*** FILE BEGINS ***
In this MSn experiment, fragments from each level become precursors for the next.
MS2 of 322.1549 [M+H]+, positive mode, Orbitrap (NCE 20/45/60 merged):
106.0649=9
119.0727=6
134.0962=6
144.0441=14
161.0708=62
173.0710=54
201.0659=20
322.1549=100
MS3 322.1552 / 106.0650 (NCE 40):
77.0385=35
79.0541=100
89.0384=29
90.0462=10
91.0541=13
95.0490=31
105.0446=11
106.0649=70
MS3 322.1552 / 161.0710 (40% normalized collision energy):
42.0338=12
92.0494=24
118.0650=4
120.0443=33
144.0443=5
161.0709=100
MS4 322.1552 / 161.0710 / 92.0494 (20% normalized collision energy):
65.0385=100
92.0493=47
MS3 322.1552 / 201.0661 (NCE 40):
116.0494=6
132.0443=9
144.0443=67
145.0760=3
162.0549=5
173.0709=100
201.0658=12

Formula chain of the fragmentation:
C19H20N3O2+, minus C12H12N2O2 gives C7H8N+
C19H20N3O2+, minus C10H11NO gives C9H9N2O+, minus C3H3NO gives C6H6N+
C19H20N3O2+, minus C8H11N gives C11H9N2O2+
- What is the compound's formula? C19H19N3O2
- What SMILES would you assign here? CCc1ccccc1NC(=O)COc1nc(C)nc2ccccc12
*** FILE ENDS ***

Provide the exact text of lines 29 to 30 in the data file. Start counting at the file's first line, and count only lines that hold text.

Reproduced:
92.0493=47
MS3 322.1552 / 201.0661 (NCE 40):